You’ve recently moved temporarily or permanently to Paris, and you need to sort out many different things, amongst which finding accommodation and getting familiar with the city and neighborhood. For some new expats this includes starting a new work position, applying to University, or bringing the dream of a French experience to life.
Once you are settled in after a few weeks, it’s time to learn the language. Learning French in Paris can be challenging as the courses offered in the city are so diverse that it can be difficult to find a learning approach or language school that corresponds to your own situation.
I have listed 4 key points every French learner should consider before starting to learn French in Paris.
1 – One-on-one French lessons versus Groups Lessons: what is the best option for me?
We all know that learning French is a well sought-after skill, but what is the best, fastest and highest ROI way to learn? Let’s explore the differences to determine the option that best fits your needs and own ways to learn.
-When One-to-One French Lessons are Best
Individual training helps you to gain confidence as there is only you.
The lessons can be focused on your stronger & weaker points.
The progress is generally faster than group lessons as all the attention is focused on only you. It is recommended if you need to achieve a goal in a short space of time.
It is the best way forward it if you are focusing on preparing yourself for a particular presentation, interview etc.
Easier and more flexible to schedule than group lessons.
-When Groups French Lessons are Best
·Group lessons have a lively dynamic and are good for developing communication skills. Some French learners learn best when listening to others, so they benefit from the interesting discussions that happen in group lessons.
Less pressure on an individual as you share the lesson with other non-native speakers. It can be interesting if you are a shy person.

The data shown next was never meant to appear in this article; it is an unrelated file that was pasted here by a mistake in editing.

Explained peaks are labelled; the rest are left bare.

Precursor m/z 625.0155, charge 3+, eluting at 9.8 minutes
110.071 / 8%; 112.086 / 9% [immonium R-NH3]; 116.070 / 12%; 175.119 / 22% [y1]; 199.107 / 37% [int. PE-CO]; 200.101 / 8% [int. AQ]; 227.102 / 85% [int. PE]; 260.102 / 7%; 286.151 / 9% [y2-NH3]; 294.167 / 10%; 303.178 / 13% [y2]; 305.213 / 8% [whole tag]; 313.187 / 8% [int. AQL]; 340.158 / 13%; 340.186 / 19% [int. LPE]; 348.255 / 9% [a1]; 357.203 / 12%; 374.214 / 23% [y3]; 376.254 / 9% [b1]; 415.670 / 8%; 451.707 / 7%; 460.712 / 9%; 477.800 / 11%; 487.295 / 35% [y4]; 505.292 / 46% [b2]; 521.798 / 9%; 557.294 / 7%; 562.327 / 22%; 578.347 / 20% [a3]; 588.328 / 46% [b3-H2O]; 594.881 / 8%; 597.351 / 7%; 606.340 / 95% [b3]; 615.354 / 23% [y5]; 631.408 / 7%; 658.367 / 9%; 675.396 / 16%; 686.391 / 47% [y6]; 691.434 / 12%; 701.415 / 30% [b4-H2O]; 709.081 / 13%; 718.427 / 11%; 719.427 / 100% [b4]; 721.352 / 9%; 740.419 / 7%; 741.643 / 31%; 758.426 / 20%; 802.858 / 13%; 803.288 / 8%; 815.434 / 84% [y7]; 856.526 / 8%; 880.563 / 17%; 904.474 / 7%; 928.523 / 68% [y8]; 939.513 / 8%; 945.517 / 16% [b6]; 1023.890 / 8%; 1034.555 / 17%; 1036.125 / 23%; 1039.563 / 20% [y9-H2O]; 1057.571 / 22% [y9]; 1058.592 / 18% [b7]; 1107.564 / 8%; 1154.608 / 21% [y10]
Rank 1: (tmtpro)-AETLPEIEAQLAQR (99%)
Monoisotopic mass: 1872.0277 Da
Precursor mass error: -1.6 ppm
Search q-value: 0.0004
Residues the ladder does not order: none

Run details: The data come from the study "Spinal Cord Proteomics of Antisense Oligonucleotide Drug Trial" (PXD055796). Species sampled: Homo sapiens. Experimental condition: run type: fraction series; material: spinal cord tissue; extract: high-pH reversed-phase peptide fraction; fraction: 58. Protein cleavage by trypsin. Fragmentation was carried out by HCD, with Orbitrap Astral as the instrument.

Group French lessons are cheaper than one on one lessons.
Great for lower-level students. When starting learning French, it is interesting to be in a group to cover the foundations of the French language: basic grammar, vocabulary and expressions.
2- What is my budget to learn French in Paris?
1-Free French lessons in Paris or low budget
Apps & Podcasts
-Apps online & podcasts can be an interesting way to get started, especially if you are learning from scratch. You will learn the basis of the language such as key sentences to communicate to get by in practical situations. You will also build up your general vocabulary, learn the common verbs and will start to be able to construct sentences.
However, something you don’t learn with apps or podcasts is communicating with someone with whom you interact. Therefore, sooner or later you will switch the learning process to one with a French tutor.
Group lessons in person in Paris
Paris City Hall
The city of Paris offers very cheap French lessons. The challenge is rather to manage to enroll at the right time of the year and to find the information in French which is to be quite honest anything but intuitive. I have tried to translate the process in English. Don’t hesitate to use Google translate to translate and to write your e-mails.
First you need to create your account. on the website then click on the training in French offered by ParisCity.Hall. Go to page 4 where the different trainings are offered depending on your level ( 1,2,3) and click on the one that corresponds to your level to then create a second account.
OFFI : For migrants
To help migrants and refugees to learn French, Thot created a language school to learn French for free.OFFI provide free French lessons to people who are registered as asylum seekers.
Many Red Cross (Croix Rouge) offices offer free French classes. Just like the City Of Paris website, the Red Cross site is in English. You can select an arrondissement which is presented on the internet page as an Unité locale (the Paris districts) Select one, go to the bottom of the page, use Google translate and send your application.
To increase your chances of finding one section of the Red Cross, send an e-mail for all the sections located in central Paris.
For one-on-one lessons in Paris
If you have a preference for one on one lessons with an average budget, you can find a tutor online via platforms such as Preply or Verbling (the first lesson is free). The hourly rate to learn a language ranges from 12 € / hour. You will just need to spend some time looking for a tutor whose profile and background matches your needs.